Large collections of genomic datasets from diverse samples, such as biopsies, cell lines, and images, have been stored in public databases, which has improved our understanding of the genomic heterogeneity of cancer cells and supported the identification of novel patient-specific treatments. The Gene Expression Omnibus (GEO) and ArrayExpress are high-throughput gene expression databases that also includes hybridization arrays, and microarrays in various diseases [93]. Similarly, The Cancer Genome Atlas (TCGA) is a groundbreaking cancer genome project that has scrutinized more than 20,000 samples of primary and benign cancers from 33 cancer types for molecular signatures [99]. These data have increased our ability to identify, treat, and prevent cancer, and they will be available to the scientific community. Using TGCA, transcriptomics and survival data from 498 patients with PCa were analyzed to find potential biomarkers for prognosis. TMED10, TMED2, and SEC31A were found to be positive prognostic biomarkers for PCa because their high expression was associated with better overall survival in PCa patients [100]. Gao et al. discovered MiR-452-5p is downregulated in prostate cancer by combining data from GEO, ArrayExpress, and the TCGA database on 1007 prostate cancer samples and 387 noncancerous samples [101]. Following bioinformatic analysis revealed that the genes targeted by MiR-452-5p are thought to be involved in biological processes such as Ras signaling, signaling pathways regulating stem cell pluripotency, and transforming growth factor beta signaling. Table 2 contains a list of valuable cancer-related databases.

Table 2 several of the ground-breaking PCa multi-omics research


Although it is the most reliable method, assessment of tumor stage and biology using biopsies remains challenging and tedious and carries significant potential side effects and complications. In addition, the inherent risk of missing more advanced/aggressive tumor areas and the high variability between observers lead to misclassification of samples [102, 103]. More importantly, these classifications for clinical decision making do not take into account the different tumor phenotypes and therefore do not reliably predict individual patient risk [104]. Furthermore, clinicians and patients often opt for intensive therapy based on findings and psychological distress without clear evidence of aggressive disease, which contributes significantly to extensive overtreatment [105, 106]. Current estimates suggest that up to 50% of PCa cases eventually receive intensive treatment, while only 20% have aggressive cancer. After intensive therapy, patients who undergo surgery or radiation therapy experience severe side effects, with up to 50% of patients relapsing.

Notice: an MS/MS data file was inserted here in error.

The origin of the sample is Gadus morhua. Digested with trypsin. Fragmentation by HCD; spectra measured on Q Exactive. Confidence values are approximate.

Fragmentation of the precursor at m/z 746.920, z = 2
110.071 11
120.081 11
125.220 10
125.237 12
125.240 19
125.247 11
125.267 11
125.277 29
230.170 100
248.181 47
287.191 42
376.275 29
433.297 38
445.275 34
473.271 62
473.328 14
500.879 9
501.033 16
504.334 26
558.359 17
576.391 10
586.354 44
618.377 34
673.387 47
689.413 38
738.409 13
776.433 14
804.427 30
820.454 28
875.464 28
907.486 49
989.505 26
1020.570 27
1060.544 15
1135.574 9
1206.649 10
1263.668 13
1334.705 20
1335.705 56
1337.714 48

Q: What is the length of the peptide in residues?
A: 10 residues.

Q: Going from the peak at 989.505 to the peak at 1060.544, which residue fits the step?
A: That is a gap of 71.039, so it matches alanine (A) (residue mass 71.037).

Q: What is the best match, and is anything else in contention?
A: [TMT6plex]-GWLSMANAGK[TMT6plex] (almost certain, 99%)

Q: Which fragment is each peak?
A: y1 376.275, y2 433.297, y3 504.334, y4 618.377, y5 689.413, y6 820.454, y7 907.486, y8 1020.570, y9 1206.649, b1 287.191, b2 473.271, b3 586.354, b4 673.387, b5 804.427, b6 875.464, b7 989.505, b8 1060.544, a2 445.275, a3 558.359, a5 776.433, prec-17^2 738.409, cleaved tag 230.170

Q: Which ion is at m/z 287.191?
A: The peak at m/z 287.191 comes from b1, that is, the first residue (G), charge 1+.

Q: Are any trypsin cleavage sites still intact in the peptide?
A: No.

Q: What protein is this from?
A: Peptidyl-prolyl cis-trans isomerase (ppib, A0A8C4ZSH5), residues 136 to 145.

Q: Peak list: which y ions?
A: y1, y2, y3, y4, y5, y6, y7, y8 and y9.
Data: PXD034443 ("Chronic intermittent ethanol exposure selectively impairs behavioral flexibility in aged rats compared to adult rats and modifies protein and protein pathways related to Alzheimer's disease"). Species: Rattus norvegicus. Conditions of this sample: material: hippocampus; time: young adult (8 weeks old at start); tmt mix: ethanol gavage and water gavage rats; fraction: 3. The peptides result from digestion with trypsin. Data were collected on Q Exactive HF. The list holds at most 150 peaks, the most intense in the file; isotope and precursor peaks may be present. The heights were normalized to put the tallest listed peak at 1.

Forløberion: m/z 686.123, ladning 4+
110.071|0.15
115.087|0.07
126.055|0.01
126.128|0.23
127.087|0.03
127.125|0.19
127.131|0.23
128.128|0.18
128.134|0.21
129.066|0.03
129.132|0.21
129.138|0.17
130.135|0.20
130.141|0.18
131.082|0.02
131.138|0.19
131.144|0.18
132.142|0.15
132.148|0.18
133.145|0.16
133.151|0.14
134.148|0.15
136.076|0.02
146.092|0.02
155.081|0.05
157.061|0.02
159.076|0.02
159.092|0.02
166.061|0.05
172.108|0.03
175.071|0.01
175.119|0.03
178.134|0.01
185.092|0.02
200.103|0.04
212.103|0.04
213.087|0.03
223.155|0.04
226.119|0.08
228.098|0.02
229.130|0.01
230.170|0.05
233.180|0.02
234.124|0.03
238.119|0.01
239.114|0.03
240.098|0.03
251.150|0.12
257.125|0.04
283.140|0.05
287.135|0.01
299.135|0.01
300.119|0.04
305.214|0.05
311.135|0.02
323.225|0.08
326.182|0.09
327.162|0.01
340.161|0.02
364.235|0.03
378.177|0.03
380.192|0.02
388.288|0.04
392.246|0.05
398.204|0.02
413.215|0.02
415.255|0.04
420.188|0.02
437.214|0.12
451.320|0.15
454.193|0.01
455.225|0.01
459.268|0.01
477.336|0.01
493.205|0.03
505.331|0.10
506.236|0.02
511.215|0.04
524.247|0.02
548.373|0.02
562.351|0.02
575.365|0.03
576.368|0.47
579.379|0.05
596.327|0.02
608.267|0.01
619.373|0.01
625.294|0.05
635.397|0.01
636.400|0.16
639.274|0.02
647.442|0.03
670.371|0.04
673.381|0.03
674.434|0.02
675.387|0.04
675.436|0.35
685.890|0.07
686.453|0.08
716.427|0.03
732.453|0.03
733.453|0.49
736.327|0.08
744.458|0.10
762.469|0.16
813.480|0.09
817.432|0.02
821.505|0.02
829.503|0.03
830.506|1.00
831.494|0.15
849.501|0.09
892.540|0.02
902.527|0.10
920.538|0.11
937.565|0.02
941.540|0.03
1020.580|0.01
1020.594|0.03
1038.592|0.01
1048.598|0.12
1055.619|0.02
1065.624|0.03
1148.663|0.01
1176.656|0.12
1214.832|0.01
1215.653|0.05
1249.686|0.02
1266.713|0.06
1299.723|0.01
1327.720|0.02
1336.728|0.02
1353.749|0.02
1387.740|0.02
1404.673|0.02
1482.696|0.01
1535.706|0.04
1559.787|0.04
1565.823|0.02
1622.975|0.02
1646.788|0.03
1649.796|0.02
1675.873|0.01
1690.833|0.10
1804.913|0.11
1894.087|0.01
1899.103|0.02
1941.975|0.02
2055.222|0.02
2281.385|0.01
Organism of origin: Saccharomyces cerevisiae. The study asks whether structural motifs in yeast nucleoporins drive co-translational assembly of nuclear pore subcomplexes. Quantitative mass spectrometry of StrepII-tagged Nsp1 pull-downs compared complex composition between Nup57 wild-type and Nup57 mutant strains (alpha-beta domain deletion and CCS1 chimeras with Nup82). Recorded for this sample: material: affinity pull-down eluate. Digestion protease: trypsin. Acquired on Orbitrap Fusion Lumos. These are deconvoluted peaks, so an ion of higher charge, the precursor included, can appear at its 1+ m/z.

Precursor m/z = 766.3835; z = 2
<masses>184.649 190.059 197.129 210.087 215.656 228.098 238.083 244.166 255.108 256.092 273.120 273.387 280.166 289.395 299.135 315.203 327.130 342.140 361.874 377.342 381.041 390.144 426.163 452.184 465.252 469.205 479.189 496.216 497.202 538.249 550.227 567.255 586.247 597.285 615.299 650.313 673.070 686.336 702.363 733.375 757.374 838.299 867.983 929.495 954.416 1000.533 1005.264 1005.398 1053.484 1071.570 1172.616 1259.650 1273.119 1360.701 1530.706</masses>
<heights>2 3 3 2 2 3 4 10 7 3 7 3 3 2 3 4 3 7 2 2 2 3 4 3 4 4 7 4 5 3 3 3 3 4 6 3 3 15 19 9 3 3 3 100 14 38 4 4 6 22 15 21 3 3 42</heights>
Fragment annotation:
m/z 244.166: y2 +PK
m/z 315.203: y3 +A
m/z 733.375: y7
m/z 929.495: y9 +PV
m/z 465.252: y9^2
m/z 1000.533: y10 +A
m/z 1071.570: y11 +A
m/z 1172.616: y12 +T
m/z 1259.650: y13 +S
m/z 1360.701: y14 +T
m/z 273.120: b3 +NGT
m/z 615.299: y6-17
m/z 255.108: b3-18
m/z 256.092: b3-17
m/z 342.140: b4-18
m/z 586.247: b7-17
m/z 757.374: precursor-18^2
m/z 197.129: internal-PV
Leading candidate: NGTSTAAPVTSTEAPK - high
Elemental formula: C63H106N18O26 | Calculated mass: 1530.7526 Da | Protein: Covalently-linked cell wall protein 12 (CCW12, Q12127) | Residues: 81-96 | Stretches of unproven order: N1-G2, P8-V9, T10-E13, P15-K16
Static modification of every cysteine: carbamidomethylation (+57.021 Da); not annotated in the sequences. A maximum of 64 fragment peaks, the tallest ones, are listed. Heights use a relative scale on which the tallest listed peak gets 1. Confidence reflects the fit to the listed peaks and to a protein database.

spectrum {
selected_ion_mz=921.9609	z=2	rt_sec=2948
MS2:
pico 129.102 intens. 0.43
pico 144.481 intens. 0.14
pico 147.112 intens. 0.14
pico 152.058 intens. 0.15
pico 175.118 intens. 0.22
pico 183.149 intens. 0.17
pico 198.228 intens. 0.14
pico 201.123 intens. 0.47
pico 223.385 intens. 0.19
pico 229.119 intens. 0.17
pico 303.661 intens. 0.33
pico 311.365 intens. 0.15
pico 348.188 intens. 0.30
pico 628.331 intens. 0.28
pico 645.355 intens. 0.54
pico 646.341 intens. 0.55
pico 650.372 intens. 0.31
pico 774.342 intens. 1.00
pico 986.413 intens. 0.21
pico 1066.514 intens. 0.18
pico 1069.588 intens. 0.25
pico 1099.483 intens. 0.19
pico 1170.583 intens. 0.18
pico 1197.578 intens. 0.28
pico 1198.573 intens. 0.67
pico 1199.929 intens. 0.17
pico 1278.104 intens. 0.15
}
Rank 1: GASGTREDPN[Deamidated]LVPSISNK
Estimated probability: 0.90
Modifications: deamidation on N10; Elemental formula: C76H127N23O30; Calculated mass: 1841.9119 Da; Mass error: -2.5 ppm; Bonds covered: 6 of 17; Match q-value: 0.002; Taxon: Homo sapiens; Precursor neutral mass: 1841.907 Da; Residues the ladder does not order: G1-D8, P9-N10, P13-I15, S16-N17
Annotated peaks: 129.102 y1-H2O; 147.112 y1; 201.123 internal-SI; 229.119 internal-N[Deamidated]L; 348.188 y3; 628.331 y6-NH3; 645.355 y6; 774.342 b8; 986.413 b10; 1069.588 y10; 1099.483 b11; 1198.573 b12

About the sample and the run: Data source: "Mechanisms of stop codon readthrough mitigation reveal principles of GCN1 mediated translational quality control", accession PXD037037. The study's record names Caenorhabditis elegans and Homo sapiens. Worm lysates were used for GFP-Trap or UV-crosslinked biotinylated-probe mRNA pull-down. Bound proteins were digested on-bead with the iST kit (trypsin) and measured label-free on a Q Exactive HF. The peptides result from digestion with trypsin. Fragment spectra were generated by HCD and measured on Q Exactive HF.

Although significant progress has been made in recent years in identifying potential biomarkers, there are still gaps between discovery research and clinical application [107]. Biomarkers for PCa have been proposed, including branched-chain amino acids and citrate [108,109,110], which have been reported for other diseases [111], implying that the biomarkers found are likely not specific to prostate cancer. Another crucial concern is whether the alterations in plasma metabolites are reflective of tumor cell changes or not. To improve the predictive power of potential diagnostic biomarkers, experiments must be carefully designed. For example, sample size should be determined according to the type of sample, technical characteristics of omics, and statistical analysis methods. In addition, standardization of sample collection and storage may help reduce biological variability between studies [112, 113]. Follow-up studies are also needed to track survival rates and determine whether certain screening methods can reduce mortality [114]. Finally, more thorough validation is needed before results can be used in routine clinical care. Fortunately, the less invasive and rapid liquid biopsy procedure meets the need for large screens in healthy individuals. However, current liquid biopsy tests lack accuracy and consistency [115]. Standardization of liquid biopsy testing procedures and analysis platforms will be necessary in the future so that results from different studies can be compared and combined [116].